Copyright 101 - DO’S and DON’Ts

Here’s a few more ground rules for how to make sure that the images you’re using are legal – and you’re not going to get sued:


…use stock images from public domain

Or licensed using Creative Commons – as described above.

…use royalty-free stock images

Many images can be purchased at a relatively small cost – and you can do that by using sites like Adobe Stock, Depositphotos, or Shutterstock. Their standard asset licenses are usually valid for up to 500 000 copies (of your book, e-book, or any other product) and can be either modified or used as-is.

There are also services that sell photos made specifically for book covers – here’s a few:

Many platforms for artists also allow for selling resources, and there are more than a few photographers who share reference stock image packs – for example on Artstation, Cubebrush, or Gumroad.

…purchase custom illustrations or photographs

If you’d like to use a custom illustration or photograph – or have one taken/created specifically for your book – it’s best to commission an illustrator or a photographer whose work you like. Prices usually vary depending on style, complexity of the image you’re ordering, experience of the artist, and the extent to which you’re planning on using the artwork.

You can also try asking about the possibility of purchasing the usage rights to an already existing artwork – if it wasn’t created for another client, it’s very likely that the artist will be happy to come to an agreement with you.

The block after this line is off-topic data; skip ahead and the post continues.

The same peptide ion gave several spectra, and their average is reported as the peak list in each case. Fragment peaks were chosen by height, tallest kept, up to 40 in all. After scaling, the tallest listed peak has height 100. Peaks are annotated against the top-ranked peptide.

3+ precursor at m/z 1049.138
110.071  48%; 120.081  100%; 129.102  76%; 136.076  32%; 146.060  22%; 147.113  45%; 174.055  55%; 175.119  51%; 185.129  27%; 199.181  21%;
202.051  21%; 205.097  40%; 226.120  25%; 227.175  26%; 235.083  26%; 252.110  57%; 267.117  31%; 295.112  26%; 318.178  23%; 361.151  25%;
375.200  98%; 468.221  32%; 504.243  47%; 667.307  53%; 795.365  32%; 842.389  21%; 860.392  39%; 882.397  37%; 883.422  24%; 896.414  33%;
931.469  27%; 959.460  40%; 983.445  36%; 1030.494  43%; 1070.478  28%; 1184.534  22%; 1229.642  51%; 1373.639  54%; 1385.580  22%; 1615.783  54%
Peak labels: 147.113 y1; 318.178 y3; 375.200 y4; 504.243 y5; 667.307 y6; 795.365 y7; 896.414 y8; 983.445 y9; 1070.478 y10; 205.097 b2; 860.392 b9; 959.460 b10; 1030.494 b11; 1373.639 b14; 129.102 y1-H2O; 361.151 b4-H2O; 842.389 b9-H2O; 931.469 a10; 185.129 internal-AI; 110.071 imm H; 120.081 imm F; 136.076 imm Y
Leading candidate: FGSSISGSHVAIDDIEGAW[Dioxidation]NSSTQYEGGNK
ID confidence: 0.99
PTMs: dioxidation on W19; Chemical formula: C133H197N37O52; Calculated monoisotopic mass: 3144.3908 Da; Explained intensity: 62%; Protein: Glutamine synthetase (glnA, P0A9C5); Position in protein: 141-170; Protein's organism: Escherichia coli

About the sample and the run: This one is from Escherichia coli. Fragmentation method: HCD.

…use Google or Pinterest as a source

Google is a search engine. Pinterest is a search engine with social medium aspirations. Both sites allow you to access images, but they don’t own them. Go back to rule one: if you see an image on the Internet, assume it’s copyrighted.

…use AI-generated images

AI can be a useful tool, but they way the models – such as Midjourney or DALL-E – are trained is highly unethical. The datasets they use consist not only of images in public domain, but also of copyrighted work that was used without permission of its creators. Currently (I’m writing this in June 2024), there are several ongoings lawsuits against AI companies that created these models, and, according to US courts, AI-generated content cannot be copyrighted. This means that if you use AI-generated images or illustrations in your book, they can be used – also commercially – by anyone, and there’s nothing you can do about it.

In addition, even if you don’t care about the ethical aspect, think about this – since the AI models are trained on copyrighted assets, you have no guarantee that your output image does not literally use a piece of easily recognizable, existing artwork, or the face of an existing person who did not consent to be part of your cover or illustration. Is the possibility low? Maybe.

But do you really want to risk a copyright infringement lawsuit?

That’s it!

I hope you found this short article useful – let me know if you think it’s lacking something, or if you have an additional question.

Remember – this article is a very basic introduction. Read all image licenses carefully, and if you have doubts, consult with a lawyer.

I’m always up for a chat – get in touch via  

Read more: